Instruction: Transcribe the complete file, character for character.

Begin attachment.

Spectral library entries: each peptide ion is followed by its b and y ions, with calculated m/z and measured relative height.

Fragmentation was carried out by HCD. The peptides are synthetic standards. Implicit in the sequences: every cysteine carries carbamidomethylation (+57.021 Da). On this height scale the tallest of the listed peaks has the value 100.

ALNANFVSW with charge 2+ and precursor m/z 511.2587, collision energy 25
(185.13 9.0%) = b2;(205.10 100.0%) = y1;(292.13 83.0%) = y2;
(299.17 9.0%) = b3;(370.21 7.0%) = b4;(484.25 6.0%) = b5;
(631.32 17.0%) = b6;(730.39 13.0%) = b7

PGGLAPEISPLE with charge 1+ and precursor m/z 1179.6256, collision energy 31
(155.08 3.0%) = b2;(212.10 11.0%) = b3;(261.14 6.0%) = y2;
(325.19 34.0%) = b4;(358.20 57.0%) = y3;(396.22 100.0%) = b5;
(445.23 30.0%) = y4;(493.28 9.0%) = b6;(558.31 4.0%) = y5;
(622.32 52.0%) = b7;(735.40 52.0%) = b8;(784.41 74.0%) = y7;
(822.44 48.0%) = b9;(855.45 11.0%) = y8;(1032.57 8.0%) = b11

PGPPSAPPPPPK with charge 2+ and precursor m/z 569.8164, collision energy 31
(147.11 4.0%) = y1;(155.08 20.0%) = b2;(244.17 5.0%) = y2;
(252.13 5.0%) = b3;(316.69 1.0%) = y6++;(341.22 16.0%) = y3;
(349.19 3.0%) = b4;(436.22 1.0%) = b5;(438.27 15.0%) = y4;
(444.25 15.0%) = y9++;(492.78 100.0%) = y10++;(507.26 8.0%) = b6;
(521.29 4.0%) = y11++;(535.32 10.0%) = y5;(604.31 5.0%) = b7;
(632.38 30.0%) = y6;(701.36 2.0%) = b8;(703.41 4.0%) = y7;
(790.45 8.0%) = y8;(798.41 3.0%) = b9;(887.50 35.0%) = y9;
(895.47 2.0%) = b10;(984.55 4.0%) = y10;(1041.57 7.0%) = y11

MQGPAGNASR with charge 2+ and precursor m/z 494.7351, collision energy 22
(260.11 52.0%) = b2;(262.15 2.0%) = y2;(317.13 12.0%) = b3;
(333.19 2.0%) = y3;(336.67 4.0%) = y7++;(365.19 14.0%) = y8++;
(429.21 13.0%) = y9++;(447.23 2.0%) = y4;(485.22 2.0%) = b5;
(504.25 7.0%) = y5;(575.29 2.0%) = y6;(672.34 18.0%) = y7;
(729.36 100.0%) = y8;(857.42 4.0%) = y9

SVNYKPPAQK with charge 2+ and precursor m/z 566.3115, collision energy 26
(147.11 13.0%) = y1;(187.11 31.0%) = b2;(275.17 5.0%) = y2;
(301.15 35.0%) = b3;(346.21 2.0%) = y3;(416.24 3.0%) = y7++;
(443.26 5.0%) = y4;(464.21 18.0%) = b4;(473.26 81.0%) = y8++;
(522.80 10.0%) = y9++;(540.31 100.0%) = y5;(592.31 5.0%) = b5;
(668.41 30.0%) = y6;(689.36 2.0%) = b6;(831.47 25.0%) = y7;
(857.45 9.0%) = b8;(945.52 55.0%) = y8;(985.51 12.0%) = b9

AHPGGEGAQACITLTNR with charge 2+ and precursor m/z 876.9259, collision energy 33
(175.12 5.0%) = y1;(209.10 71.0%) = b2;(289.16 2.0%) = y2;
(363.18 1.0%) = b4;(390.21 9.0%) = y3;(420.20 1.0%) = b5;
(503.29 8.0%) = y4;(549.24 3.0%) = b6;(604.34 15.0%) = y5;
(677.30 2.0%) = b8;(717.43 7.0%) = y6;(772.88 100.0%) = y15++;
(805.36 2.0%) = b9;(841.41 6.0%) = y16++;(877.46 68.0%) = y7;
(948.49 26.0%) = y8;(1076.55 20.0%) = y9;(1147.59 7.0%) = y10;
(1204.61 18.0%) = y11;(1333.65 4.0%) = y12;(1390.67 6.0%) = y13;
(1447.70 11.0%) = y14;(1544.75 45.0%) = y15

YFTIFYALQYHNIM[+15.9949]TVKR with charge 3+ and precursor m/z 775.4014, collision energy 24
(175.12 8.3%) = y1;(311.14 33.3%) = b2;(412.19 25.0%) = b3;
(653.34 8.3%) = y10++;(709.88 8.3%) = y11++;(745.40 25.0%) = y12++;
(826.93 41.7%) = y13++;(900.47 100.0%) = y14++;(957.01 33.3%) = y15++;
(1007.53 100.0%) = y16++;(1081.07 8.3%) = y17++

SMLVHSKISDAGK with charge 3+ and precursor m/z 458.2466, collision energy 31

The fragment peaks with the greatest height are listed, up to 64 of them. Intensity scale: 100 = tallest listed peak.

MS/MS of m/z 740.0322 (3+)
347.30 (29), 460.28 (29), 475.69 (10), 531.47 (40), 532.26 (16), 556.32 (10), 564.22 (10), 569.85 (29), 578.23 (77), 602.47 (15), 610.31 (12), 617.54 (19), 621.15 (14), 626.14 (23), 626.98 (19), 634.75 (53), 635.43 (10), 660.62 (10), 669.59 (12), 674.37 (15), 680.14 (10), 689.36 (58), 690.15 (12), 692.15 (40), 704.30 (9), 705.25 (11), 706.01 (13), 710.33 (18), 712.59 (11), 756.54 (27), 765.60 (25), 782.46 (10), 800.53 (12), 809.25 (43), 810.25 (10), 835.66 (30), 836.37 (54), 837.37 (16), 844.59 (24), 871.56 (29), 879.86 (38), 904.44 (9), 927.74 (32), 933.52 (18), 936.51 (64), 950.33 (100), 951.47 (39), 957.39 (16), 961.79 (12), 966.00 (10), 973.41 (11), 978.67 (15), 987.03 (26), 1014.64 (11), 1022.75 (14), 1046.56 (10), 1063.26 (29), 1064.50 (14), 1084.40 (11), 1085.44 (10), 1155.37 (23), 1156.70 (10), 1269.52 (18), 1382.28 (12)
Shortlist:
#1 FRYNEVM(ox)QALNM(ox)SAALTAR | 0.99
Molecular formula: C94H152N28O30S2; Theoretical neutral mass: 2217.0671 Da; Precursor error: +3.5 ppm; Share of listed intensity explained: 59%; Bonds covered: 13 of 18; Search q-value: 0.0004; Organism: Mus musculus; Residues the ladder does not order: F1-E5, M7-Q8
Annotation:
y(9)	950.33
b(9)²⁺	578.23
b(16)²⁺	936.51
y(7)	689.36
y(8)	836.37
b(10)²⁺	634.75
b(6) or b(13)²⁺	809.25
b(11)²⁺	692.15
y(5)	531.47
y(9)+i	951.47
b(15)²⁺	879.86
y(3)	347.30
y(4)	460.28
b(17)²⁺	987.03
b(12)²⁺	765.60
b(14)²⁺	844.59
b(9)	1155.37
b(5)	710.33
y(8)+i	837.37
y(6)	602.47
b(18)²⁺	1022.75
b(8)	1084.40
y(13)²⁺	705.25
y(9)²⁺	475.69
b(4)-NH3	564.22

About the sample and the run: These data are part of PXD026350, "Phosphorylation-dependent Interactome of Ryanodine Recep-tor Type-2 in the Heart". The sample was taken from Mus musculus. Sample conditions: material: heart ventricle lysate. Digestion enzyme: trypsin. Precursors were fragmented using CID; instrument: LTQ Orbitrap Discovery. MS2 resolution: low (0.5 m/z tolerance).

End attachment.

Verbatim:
Spectral library entries: each peptide ion is followed by its b and y ions, with calculated m/z and measured relative height.

Fragmentation was carried out by HCD. The peptides are synthetic standards. Implicit in the sequences: every cysteine carries carbamidomethylation (+57.021 Da). On this height scale the tallest of the listed peaks has the value 100.

ALNANFVSW with charge 2+ and precursor m/z 511.2587, collision energy 25
(185.13 9.0%) = b2;(205.10 100.0%) = y1;(292.13 83.0%) = y2;
(299.17 9.0%) = b3;(370.21 7.0%) = b4;(484.25 6.0%) = b5;
(631.32 17.0%) = b6;(730.39 13.0%) = b7

PGGLAPEISPLE with charge 1+ and precursor m/z 1179.6256, collision energy 31
(155.08 3.0%) = b2;(212.10 11.0%) = b3;(261.14 6.0%) = y2;
(325.19 34.0%) = b4;(358.20 57.0%) = y3;(396.22 100.0%) = b5;
(445.23 30.0%) = y4;(493.28 9.0%) = b6;(558.31 4.0%) = y5;
(622.32 52.0%) = b7;(735.40 52.0%) = b8;(784.41 74.0%) = y7;
(822.44 48.0%) = b9;(855.45 11.0%) = y8;(1032.57 8.0%) = b11

PGPPSAPPPPPK with charge 2+ and precursor m/z 569.8164, collision energy 31
(147.11 4.0%) = y1;(155.08 20.0%) = b2;(244.17 5.0%) = y2;
(252.13 5.0%) = b3;(316.69 1.0%) = y6++;(341.22 16.0%) = y3;
(349.19 3.0%) = b4;(436.22 1.0%) = b5;(438.27 15.0%) = y4;
(444.25 15.0%) = y9++;(492.78 100.0%) = y10++;(507.26 8.0%) = b6;
(521.29 4.0%) = y11++;(535.32 10.0%) = y5;(604.31 5.0%) = b7;
(632.38 30.0%) = y6;(701.36 2.0%) = b8;(703.41 4.0%) = y7;
(790.45 8.0%) = y8;(798.41 3.0%) = b9;(887.50 35.0%) = y9;
(895.47 2.0%) = b10;(984.55 4.0%) = y10;(1041.57 7.0%) = y11

MQGPAGNASR with charge 2+ and precursor m/z 494.7351, collision energy 22
(260.11 52.0%) = b2;(262.15 2.0%) = y2;(317.13 12.0%) = b3;
(333.19 2.0%) = y3;(336.67 4.0%) = y7++;(365.19 14.0%) = y8++;
(429.21 13.0%) = y9++;(447.23 2.0%) = y4;(485.22 2.0%) = b5;
(504.25 7.0%) = y5;(575.29 2.0%) = y6;(672.34 18.0%) = y7;
(729.36 100.0%) = y8;(857.42 4.0%) = y9

SVNYKPPAQK with charge 2+ and precursor m/z 566.3115, collision energy 26
(147.11 13.0%) = y1;(187.11 31.0%) = b2;(275.17 5.0%) = y2;
(301.15 35.0%) = b3;(346.21 2.0%) = y3;(416.24 3.0%) = y7++;
(443.26 5.0%) = y4;(464.21 18.0%) = b4;(473.26 81.0%) = y8++;
(522.80 10.0%) = y9++;(540.31 100.0%) = y5;(592.31 5.0%) = b5;
(668.41 30.0%) = y6;(689.36 2.0%) = b6;(831.47 25.0%) = y7;
(857.45 9.0%) = b8;(945.52 55.0%) = y8;(985.51 12.0%) = b9

AHPGGEGAQACITLTNR with charge 2+ and precursor m/z 876.9259, collision energy 33
(175.12 5.0%) = y1;(209.10 71.0%) = b2;(289.16 2.0%) = y2;
(363.18 1.0%) = b4;(390.21 9.0%) = y3;(420.20 1.0%) = b5;
(503.29 8.0%) = y4;(549.24 3.0%) = b6;(604.34 15.0%) = y5;
(677.30 2.0%) = b8;(717.43 7.0%) = y6;(772.88 100.0%) = y15++;
(805.36 2.0%) = b9;(841.41 6.0%) = y16++;(877.46 68.0%) = y7;
(948.49 26.0%) = y8;(1076.55 20.0%) = y9;(1147.59 7.0%) = y10;
(1204.61 18.0%) = y11;(1333.65 4.0%) = y12;(1390.67 6.0%) = y13;
(1447.70 11.0%) = y14;(1544.75 45.0%) = y15

YFTIFYALQYHNIM[+15.9949]TVKR with charge 3+ and precursor m/z 775.4014, collision energy 24
(175.12 8.3%) = y1;(311.14 33.3%) = b2;(412.19 25.0%) = b3;
(653.34 8.3%) = y10++;(709.88 8.3%) = y11++;(745.40 25.0%) = y12++;
(826.93 41.7%) = y13++;(900.47 100.0%) = y14++;(957.01 33.3%) = y15++;
(1007.53 100.0%) = y16++;(1081.07 8.3%) = y17++

SMLVHSKISDAGK with charge 3+ and precursor m/z 458.2466, collision energy 31

The fragment peaks with the greatest height are listed, up to 64 of them. Intensity scale: 100 = tallest listed peak.

MS/MS of m/z 740.0322 (3+)
347.30 (29), 460.28 (29), 475.69 (10), 531.47 (40), 532.26 (16), 556.32 (10), 564.22 (10), 569.85 (29), 578.23 (77), 602.47 (15), 610.31 (12), 617.54 (19), 621.15 (14), 626.14 (23), 626.98 (19), 634.75 (53), 635.43 (10), 660.62 (10), 669.59 (12), 674.37 (15), 680.14 (10), 689.36 (58), 690.15 (12), 692.15 (40), 704.30 (9), 705.25 (11), 706.01 (13), 710.33 (18), 712.59 (11), 756.54 (27), 765.60 (25), 782.46 (10), 800.53 (12), 809.25 (43), 810.25 (10), 835.66 (30), 836.37 (54), 837.37 (16), 844.59 (24), 871.56 (29), 879.86 (38), 904.44 (9), 927.74 (32), 933.52 (18), 936.51 (64), 950.33 (100), 951.47 (39), 957.39 (16), 961.79 (12), 966.00 (10), 973.41 (11), 978.67 (15), 987.03 (26), 1014.64 (11), 1022.75 (14), 1046.56 (10), 1063.26 (29), 1064.50 (14), 1084.40 (11), 1085.44 (10), 1155.37 (23), 1156.70 (10), 1269.52 (18), 1382.28 (12)
Shortlist:
#1 FRYNEVM(ox)QALNM(ox)SAALTAR | 0.99
Molecular formula: C94H152N28O30S2; Theoretical neutral mass: 2217.0671 Da; Precursor error: +3.5 ppm; Share of listed intensity explained: 59%; Bonds covered: 13 of 18; Search q-value: 0.0004; Organism: Mus musculus; Residues the ladder does not order: F1-E5, M7-Q8
Annotation:
y(9)	950.33
b(9)²⁺	578.23
b(16)²⁺	936.51
y(7)	689.36
y(8)	836.37
b(10)²⁺	634.75
b(6) or b(13)²⁺	809.25
b(11)²⁺	692.15
y(5)	531.47
y(9)+i	951.47
b(15)²⁺	879.86
y(3)	347.30
y(4)	460.28
b(17)²⁺	987.03
b(12)²⁺	765.60
b(14)²⁺	844.59
b(9)	1155.37
b(5)	710.33
y(8)+i	837.37
y(6)	602.47
b(18)²⁺	1022.75
b(8)	1084.40
y(13)²⁺	705.25
y(9)²⁺	475.69
b(4)-NH3	564.22

About the sample and the run: These data are part of PXD026350, "Phosphorylation-dependent Interactome of Ryanodine Recep-tor Type-2 in the Heart". The sample was taken from Mus musculus. Sample conditions: material: heart ventricle lysate. Digestion enzyme: trypsin. Precursors were fragmented using CID; instrument: LTQ Orbitrap Discovery. MS2 resolution: low (0.5 m/z tolerance).